Too many Middle East universities are failing their students

The region produces 8 per cent of the world's university attendees

A student walks past damaged buildings at the University of Mosul in 2017. AP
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Every year, Egypt trains about 7,000 doctors. If they practice in the country, they can expect to be paid on average $200 a month. In Germany, a specialist is paid more than $6,000. In the US, plastic surgeons can earn almost $50,000. The discrepancy between working at home and abroad is a similar story for many other disciplines, particularly technical ones.

In the face of such discrepancies, there is mounting evidence that parts of the Middle East might be training a lot of highly qualified young professionals, only for many of them to leave. In some places, the problem is critical. According to data gathered by Arab Barometer, between 2020 and 2021 almost half of Lebanon's citizens wanted to leave for better prospects abroad. Between ages 18 and 29, it rose to 63 per cent.

Other challenges are adding to the problem. Increasingly, it is not just a lack of jobs but universities themselves that are dissuading the brightest young people from staying in the region. A new study by the Majid Al Futtaim business group and McKinsey found that 8 per cent of the world's university students come from the Middle East, North Africa and Pakistan. However, only 1.5 per cent of the best universities are found there. The report says this has led to many "leaving to study abroad, and in many cases, not returning home”.

A man looks at university degrees placed by Lebanese unemployed graduates on a roadblock. EPA

This is not just a problem for technical fields. Yesterday, Egyptian fans of squash, a sport at which Egypt excels on the world stage, were divided after news that one of their country's star champions, Mohamed El Shorbagy, switched allegiance to play for England. “I’m really excited to be representing England. I have lived there for more than half my life and I’ve trained under British coaches since the age of 15,” El Shorbagy, 31, said in an interview. He added that the difficult decision took months of reflection, but he eventually made it based on the years-long support given to him in England. He is particularly grateful for two major scholarships, one to a leading sports private school, the second to a specialist university.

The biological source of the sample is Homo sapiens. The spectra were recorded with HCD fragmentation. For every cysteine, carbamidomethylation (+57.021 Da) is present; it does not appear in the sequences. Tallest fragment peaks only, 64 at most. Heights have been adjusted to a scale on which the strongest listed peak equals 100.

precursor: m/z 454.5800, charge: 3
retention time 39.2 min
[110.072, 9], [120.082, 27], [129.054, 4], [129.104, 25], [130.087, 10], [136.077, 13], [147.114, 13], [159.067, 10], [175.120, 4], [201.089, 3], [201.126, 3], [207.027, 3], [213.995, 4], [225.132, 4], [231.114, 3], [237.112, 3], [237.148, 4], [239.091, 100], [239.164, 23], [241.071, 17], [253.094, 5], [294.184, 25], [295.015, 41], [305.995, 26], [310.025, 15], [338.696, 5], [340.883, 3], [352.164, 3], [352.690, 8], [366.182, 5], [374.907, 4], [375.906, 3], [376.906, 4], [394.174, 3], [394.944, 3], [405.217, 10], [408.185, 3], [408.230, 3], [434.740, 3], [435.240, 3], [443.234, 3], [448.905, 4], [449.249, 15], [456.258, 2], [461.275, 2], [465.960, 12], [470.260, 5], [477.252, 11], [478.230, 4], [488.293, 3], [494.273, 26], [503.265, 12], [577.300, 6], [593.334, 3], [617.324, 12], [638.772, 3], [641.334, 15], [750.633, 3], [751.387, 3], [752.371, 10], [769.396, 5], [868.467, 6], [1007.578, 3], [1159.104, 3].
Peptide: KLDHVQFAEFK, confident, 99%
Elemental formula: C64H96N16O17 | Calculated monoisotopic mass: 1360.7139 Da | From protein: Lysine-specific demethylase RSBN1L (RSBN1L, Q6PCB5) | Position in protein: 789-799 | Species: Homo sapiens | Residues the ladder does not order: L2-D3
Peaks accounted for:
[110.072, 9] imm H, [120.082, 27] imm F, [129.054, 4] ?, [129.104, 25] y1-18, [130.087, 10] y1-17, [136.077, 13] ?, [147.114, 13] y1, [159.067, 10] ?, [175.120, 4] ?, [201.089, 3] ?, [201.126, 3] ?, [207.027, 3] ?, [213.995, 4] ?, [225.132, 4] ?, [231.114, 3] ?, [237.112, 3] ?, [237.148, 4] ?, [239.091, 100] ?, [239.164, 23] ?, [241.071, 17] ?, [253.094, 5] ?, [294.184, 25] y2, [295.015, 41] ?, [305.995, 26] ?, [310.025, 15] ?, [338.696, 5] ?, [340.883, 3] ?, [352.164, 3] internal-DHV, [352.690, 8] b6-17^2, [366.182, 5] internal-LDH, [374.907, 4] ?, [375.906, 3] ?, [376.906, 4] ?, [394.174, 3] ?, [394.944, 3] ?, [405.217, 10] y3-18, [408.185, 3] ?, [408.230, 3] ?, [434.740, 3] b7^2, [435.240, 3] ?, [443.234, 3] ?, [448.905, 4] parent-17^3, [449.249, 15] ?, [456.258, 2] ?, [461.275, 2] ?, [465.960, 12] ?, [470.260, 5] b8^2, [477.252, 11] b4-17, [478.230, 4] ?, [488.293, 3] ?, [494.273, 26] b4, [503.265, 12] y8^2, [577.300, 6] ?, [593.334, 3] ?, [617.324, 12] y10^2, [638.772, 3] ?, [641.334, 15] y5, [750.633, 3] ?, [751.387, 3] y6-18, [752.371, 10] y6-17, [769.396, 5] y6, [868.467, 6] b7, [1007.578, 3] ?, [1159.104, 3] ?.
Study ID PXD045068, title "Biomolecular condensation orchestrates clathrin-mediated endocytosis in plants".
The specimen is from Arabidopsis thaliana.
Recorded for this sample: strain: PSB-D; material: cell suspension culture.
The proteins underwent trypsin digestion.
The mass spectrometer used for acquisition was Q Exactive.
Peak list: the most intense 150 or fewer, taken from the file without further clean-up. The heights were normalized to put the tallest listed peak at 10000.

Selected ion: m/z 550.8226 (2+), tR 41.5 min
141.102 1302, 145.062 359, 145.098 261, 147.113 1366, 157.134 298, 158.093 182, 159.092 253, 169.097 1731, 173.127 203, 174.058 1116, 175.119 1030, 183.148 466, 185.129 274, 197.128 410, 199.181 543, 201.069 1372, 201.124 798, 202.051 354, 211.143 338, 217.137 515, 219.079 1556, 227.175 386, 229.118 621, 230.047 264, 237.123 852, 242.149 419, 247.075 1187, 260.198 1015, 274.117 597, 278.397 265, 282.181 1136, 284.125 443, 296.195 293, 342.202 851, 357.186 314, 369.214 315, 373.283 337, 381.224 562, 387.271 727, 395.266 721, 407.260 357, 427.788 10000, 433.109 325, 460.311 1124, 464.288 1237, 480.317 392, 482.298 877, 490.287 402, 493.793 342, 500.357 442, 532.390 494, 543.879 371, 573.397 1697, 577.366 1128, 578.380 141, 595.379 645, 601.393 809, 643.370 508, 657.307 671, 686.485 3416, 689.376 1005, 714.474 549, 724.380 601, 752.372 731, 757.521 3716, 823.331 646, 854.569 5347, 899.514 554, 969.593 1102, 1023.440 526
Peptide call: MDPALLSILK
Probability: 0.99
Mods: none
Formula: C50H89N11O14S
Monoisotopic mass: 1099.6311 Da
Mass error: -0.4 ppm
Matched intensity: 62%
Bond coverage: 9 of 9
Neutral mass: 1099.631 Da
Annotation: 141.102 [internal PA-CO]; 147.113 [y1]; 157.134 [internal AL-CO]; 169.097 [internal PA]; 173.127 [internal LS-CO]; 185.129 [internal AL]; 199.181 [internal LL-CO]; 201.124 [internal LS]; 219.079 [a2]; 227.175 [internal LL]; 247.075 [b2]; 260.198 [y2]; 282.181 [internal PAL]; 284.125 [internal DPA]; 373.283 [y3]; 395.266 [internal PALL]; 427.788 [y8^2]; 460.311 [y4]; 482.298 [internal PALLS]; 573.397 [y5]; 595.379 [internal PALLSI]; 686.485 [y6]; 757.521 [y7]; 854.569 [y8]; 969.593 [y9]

This week has seen more worrying data that brings a whole new angle to the issue of higher education in Mena and the brain drain. Consultancy agency PwC has released a report that argues that increasing the number of women in the workforce in the Middle East could bring its GDP up by 57 per cent. If inadequate higher educations becomes another barrier to the many already in front of the region's women, the economic cost would be huge.

The Middle East is more than capable of improving its institutions. In some parts, particularly the Gulf, there is progress. Abu Dhabi’s Khalifa University of Science and Technology was recently named the third best educational institution in the Arab world in the QS World University Rankings 2022. Five universities in Saudi Arabia were added to the same list. Fourteen of the kingdom’s higher education institutions are now on it.

Whether in antiquity or the Arab renaissance seen between the 19th and early 20th century, there is proof that intellects can be fostered in the region. At many points in history, people from abroad have flocked to the Middle East to learn in its many academic centres. Without action, an increasingly high number of young people from those same countries will do the opposite, perhaps never to return.

Published: June 10, 2022, 3:00 AM